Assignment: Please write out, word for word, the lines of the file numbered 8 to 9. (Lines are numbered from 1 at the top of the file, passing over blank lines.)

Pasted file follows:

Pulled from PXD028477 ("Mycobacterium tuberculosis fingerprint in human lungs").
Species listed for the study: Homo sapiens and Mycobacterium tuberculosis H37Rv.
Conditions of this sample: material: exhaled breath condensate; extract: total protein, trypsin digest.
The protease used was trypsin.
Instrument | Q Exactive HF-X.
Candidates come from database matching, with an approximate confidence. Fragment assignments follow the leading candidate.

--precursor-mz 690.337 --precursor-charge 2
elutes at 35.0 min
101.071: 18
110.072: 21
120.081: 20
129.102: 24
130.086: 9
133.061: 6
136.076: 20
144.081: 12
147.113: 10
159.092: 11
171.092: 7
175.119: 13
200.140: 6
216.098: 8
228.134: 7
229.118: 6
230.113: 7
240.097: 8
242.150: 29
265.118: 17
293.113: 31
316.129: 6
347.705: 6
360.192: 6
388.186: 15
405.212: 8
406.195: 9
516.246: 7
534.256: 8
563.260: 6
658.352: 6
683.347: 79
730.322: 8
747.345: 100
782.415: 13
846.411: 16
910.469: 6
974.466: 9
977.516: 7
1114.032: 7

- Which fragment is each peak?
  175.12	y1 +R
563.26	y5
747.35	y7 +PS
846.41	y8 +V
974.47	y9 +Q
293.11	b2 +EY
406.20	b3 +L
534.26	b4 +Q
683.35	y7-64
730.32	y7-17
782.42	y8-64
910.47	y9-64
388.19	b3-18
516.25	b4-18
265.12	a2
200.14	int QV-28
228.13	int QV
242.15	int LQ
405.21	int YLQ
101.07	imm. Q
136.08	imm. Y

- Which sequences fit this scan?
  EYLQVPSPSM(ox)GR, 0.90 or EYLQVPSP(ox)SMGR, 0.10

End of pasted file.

elutes at 35.0 min
101.071: 18